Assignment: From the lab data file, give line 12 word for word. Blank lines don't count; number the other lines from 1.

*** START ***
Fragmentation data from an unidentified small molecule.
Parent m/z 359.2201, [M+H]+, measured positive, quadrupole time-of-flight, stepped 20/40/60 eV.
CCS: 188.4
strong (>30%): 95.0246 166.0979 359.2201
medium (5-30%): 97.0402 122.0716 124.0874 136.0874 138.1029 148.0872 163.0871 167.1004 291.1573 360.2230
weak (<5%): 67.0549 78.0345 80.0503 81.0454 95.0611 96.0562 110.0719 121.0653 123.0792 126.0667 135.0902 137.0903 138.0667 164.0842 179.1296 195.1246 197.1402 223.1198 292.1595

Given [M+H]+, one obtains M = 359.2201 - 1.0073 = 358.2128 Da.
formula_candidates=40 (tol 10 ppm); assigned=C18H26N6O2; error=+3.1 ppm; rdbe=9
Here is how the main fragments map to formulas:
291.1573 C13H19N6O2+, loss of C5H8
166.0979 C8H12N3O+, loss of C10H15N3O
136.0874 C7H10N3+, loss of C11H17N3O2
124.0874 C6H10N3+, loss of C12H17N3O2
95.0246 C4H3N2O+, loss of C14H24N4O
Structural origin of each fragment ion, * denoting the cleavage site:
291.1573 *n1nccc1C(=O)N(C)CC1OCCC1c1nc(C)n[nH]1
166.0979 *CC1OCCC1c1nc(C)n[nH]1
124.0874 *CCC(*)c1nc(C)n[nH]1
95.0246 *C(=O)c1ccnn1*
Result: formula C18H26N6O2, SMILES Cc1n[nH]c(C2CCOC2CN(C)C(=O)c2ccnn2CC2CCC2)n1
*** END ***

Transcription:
136.0874 C7H10N3+, loss of C11H17N3O2